I listed Valdespin as a second baseman because everyone says he's going to play second base in the majors.

Major League Projection: Howie Kendrick and Darwin Barney are the guys most comparable to Valdespin, but he's not really comparable to any guy playing in the major leagues right now (low BB%, high K%, good glove, average power/bat).

Tools: 45/45/55/55/60

Overall Rating: 50

3. Josh Satin (ETA: Now)

Josh Satin is going to turn 27 in a couple weeks - he was born on December 23, 1984, the same date as Valdespin, but three years older. Most players at 27 are either non-prospect organizational fodder or major league players. Satin is both. He's always been old for his league - at 23, he was still a college senior, and he's moved up slowly but steadily through the minor league system of the New York Mets, leaving a trail of a .300/.390/.480 campaigns in his wake. We know pretty much all about Josh Satin at this point. Last year, he picked up a lot of at-bats under the alias Justin Turner (if you check it out, Turner's minor league stats are very similar to Satin's), and performed adequately. Both players will be 27 next year, and if I had to pick between the two, I'd choose Turner, who plays average defense and has nice range, as well as slightly more speed and a more proven bat. The main thing that Satin brings to the table is versatility, as he's capable of playing first, second, and third base. Unfortunately for Satin, 2012 likely means a stint in AAA for Satin. If he's hot in Spring Training, though, I'm more than comfortable awarding the spot to Satin, who probably has just a bit more power than Turner.

Major League Projection: If you want to be really, really generous, a righthanded Daniel Murphy. If you don't want to be generous, a defensively-challenged Justin Turner with the ability to play first.

Tools: 50/40/40/40/40

Overall Rating: 46

4. Robbie Shields (ETA: 2014, if at all)

Like the rest of the guys on this list, Robbie Shields is old. Not like Jamie Moyer old, but like 23-year-old playing at A/A+ old. I don't know much about him and I honestly don't have much to say, so I'll just go off the statline. The positives: in 80 games, Shields cracked .273/.350/.416 and had a very nice 45-37 K/BB ratio. By all accounts, his defense plays at second nicely and at short okay. The negatives: he's 23 and didn't have the kind of eye-popping season you'd like to see from a 23-year-old player in Single-A ball. I don't like Shields' swing much. He has a big hole low-and-inside and in general he's going to be a high-ball hitter. Maybe Shields can get everything figured out, but he's not the kind of guy I'd expect to contribute at the big league level, and if he does he won't start. He also has injury problems, and underwent Tommy John surgery in 2009. Not a non-prospect just yet, though.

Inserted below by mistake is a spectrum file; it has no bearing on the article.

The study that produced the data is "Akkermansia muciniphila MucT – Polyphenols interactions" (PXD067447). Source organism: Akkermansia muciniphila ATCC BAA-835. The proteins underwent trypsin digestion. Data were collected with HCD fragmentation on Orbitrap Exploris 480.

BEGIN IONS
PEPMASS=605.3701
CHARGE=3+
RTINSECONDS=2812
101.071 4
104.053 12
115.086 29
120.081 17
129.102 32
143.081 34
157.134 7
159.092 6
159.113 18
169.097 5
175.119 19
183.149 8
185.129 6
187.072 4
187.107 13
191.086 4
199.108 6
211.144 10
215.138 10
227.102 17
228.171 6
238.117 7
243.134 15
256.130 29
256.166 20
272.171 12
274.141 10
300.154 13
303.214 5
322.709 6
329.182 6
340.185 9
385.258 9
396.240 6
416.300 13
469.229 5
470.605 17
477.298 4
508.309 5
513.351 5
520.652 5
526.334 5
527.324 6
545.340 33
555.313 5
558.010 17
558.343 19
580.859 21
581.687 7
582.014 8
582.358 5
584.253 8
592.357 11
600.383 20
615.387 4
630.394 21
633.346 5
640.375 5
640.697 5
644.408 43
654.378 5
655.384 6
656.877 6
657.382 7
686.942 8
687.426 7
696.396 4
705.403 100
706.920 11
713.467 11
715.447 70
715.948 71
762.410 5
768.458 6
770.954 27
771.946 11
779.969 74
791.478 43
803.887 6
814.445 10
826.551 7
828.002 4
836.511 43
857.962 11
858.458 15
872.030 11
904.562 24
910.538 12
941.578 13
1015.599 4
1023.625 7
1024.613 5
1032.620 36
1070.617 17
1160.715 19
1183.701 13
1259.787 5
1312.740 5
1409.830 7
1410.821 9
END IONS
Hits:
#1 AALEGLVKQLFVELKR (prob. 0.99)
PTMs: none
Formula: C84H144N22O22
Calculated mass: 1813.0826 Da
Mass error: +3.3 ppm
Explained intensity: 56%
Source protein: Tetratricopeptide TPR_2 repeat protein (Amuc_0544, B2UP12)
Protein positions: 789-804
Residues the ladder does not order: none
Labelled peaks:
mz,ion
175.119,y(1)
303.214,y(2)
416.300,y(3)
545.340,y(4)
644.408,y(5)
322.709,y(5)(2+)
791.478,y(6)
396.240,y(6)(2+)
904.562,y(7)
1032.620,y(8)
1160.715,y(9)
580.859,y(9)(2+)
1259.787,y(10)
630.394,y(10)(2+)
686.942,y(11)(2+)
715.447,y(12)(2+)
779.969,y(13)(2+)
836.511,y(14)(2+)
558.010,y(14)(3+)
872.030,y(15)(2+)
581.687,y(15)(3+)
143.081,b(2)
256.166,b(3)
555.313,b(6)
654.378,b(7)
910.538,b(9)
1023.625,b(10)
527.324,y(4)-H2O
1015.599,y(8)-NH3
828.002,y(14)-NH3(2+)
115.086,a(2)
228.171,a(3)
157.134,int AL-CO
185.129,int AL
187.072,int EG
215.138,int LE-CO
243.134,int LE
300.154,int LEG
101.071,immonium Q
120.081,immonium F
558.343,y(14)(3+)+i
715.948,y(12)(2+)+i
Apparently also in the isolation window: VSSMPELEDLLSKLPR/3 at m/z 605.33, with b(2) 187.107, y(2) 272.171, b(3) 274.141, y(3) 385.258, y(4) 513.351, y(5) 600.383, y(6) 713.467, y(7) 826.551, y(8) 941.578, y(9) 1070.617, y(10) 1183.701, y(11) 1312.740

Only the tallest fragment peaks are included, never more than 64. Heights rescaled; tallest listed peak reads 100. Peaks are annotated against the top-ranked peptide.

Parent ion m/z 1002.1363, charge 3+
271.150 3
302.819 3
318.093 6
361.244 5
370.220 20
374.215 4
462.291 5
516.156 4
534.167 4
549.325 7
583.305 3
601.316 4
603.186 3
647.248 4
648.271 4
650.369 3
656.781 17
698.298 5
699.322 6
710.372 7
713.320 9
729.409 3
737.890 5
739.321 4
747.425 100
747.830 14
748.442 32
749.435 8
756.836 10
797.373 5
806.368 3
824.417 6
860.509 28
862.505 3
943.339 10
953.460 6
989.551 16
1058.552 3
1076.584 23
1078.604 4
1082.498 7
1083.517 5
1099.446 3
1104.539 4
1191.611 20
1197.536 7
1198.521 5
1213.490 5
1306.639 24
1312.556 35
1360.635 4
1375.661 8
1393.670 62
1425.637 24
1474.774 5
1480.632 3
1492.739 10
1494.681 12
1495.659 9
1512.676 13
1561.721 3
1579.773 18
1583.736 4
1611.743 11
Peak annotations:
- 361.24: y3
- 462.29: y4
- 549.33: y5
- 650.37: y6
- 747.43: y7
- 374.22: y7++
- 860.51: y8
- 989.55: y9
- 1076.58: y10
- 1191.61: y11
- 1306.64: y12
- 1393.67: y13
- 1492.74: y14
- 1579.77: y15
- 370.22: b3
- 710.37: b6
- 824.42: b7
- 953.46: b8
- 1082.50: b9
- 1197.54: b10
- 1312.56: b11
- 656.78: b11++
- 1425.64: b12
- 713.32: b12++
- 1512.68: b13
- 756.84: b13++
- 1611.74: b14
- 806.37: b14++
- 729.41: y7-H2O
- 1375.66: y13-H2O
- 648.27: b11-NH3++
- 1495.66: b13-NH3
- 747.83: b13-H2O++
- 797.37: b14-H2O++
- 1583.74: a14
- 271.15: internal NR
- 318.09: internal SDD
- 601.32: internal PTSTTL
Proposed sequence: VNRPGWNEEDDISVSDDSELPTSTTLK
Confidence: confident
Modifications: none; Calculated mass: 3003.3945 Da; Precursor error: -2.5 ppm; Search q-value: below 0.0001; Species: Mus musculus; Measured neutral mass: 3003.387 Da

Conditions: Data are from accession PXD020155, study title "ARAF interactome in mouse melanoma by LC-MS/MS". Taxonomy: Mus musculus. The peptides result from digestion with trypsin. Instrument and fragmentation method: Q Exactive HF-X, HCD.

Tools: 45/35/50/50/45

Major League Projection: Shields would love to have the same kind of career as Jamey Carroll

Overall Rating: 42

Also maybe of interest: Brooklyn keystoner Brandon Brown, who got into 27 games at second and slashed .301/.361/.465. His advanced age makes him a non-prospect. Ismael Tijerina, who was just 21 but barely managed to crack the Mendoza line. Undrafted free agent T.J. Rivera. He actually wasn't too bad in 2011, but he's old also. Yeah, every second baseman in this entire system is old. The awesomely named Yucarybert De La Cruz, who OPS'd .100 points better in 2011 than 2010. The bad news? His OPS in 2011 was .628. Rylan Sandoval wasn't much better, batting just .224/.291/.353 and cementing his status as organizational fodder. Speedy Venezuelan Alvan "Macarena" Macararo garnered 134 PAs in the DSL and swiped 10 bags. He turns 19 in February, so we won't see him actually play for a while. 2011 '2nd base candidate' Luis Hernandez, also known as the Rick Santorum of Mets second basemen, played badly at AAA. At least his last name isn't synonymous with something very, very gross.

Shortstops

General Overview: With Ruben Tejada set to fill a pair of very big boots in 2012, the Mets look to move on from the Reyes era. Though the system offers very little at the top, the Mets certainly have a lot of talent clustered in the bottom. Basically, the shortstops of the Mets farm system are the reverse of the second basemen - young, without a long minor league track record, and specialized in talent rather than solid around the board. Looking towards the future, though, shortstop is a position which the Mets must stockpile at, as aside from Wilfredo Tovar, there is serious doubt that any of the Mets farmhands can handle the position capably.

1. Wilmer Flores (ETA: Late 2013 to 2014)